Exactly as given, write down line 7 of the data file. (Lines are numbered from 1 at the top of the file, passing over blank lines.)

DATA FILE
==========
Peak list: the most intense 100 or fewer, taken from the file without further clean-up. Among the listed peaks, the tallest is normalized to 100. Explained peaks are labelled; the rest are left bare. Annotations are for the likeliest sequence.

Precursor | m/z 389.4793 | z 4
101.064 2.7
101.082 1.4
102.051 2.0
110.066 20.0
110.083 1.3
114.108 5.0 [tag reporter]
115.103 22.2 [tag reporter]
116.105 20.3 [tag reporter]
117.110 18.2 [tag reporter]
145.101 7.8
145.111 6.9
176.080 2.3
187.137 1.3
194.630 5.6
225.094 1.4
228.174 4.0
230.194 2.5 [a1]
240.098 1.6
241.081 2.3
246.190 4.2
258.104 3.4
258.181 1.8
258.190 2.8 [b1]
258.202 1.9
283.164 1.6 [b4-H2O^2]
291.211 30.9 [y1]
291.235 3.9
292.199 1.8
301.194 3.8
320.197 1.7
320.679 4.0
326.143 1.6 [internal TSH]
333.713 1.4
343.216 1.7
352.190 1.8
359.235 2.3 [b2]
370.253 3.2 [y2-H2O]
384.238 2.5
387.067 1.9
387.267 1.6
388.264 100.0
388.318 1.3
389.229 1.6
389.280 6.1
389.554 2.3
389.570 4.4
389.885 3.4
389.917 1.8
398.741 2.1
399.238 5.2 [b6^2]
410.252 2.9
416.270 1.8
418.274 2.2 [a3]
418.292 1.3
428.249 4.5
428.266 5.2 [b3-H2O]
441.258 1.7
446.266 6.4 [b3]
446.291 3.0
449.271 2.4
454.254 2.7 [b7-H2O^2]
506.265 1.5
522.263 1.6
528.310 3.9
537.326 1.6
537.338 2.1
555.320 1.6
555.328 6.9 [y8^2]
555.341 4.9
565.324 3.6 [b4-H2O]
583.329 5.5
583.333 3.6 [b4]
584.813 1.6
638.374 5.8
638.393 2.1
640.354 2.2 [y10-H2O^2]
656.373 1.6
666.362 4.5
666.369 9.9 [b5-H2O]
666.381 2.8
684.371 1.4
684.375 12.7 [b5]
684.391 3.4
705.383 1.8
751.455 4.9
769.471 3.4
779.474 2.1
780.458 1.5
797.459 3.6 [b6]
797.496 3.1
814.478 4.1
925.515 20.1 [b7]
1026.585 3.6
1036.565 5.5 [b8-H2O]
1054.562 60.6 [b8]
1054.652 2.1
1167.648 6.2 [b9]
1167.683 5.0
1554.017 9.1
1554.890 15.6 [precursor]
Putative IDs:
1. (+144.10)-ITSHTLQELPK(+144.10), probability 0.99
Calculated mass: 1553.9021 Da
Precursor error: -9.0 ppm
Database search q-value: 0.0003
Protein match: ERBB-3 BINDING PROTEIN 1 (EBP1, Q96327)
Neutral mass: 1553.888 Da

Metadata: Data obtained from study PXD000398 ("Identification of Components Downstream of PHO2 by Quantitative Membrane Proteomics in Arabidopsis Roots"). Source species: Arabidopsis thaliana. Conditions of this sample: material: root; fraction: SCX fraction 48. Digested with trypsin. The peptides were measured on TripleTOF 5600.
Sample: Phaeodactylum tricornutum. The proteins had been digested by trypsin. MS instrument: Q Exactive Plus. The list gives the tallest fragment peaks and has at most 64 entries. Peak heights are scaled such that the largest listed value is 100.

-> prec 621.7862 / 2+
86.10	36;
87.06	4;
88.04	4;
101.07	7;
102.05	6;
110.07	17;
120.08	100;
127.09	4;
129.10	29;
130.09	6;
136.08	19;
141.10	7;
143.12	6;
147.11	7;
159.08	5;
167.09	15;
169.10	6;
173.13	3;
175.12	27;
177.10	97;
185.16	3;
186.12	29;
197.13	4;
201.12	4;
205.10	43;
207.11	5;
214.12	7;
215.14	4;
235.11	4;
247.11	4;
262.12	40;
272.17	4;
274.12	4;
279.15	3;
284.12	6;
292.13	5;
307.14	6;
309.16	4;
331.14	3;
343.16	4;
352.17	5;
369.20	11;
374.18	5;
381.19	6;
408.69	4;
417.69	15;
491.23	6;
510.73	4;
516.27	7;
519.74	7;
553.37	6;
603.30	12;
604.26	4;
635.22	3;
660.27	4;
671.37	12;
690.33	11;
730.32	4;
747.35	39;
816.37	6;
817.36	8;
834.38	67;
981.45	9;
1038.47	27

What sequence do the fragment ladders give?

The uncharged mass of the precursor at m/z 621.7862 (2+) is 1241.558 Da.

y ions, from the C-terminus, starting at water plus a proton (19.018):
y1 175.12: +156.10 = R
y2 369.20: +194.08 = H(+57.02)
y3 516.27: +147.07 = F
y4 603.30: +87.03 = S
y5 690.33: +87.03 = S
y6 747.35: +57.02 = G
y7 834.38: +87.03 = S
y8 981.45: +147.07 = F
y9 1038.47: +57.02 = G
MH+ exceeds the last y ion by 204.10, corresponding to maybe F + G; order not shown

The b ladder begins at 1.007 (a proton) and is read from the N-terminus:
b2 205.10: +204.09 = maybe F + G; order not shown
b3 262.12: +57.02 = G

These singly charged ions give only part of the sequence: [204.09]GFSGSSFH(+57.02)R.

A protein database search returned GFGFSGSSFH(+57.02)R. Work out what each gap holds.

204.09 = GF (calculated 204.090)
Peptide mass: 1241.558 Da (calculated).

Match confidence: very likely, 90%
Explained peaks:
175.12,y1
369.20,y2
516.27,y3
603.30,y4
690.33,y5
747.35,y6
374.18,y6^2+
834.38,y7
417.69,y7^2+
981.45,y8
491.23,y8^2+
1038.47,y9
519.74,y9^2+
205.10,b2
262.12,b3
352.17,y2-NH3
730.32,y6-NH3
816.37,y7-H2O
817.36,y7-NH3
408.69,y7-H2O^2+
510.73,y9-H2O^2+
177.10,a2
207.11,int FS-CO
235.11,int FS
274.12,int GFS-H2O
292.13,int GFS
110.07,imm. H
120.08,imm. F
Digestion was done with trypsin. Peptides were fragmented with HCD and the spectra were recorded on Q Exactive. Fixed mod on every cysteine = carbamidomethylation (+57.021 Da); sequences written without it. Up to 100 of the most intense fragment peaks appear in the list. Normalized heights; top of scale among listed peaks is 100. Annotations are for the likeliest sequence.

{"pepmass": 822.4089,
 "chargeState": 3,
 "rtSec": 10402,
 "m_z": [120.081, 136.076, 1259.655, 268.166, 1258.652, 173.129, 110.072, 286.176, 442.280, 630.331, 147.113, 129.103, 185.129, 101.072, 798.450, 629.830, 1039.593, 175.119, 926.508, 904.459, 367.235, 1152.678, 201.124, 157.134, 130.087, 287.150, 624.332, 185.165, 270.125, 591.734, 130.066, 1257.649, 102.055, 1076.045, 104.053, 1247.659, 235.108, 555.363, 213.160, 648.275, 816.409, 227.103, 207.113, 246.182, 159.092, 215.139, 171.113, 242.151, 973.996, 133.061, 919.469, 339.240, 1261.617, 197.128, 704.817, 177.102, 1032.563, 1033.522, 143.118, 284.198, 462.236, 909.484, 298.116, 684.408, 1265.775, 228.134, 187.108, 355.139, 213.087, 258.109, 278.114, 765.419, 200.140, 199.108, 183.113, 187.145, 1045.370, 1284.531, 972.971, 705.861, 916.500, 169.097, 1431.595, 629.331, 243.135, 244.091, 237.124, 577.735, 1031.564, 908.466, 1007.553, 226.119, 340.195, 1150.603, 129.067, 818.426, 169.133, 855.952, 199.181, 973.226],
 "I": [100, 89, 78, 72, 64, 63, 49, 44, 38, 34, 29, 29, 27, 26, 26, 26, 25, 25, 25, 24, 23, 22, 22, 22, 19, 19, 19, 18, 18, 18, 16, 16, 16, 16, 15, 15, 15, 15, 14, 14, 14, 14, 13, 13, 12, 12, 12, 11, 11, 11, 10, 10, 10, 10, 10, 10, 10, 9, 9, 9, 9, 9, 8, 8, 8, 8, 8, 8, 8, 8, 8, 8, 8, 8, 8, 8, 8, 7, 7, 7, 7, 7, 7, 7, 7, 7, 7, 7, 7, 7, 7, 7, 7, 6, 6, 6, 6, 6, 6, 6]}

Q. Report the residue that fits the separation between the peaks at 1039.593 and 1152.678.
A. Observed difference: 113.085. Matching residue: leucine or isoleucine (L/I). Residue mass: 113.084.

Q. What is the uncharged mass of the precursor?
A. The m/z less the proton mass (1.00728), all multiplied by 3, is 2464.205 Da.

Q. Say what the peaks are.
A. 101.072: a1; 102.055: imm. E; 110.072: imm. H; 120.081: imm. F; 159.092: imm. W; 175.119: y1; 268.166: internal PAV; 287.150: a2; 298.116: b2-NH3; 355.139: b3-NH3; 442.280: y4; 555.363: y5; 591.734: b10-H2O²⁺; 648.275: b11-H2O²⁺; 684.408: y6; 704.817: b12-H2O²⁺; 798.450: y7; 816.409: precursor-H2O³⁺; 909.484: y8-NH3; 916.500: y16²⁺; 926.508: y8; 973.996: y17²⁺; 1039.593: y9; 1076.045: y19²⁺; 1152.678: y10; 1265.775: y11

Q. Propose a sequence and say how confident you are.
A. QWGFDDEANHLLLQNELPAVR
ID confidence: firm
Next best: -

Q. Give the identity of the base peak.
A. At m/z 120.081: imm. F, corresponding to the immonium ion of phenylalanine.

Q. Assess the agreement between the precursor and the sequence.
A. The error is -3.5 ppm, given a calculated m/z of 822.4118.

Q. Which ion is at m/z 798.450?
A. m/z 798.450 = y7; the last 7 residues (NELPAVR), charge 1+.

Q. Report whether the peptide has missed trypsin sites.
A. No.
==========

110.083 1.3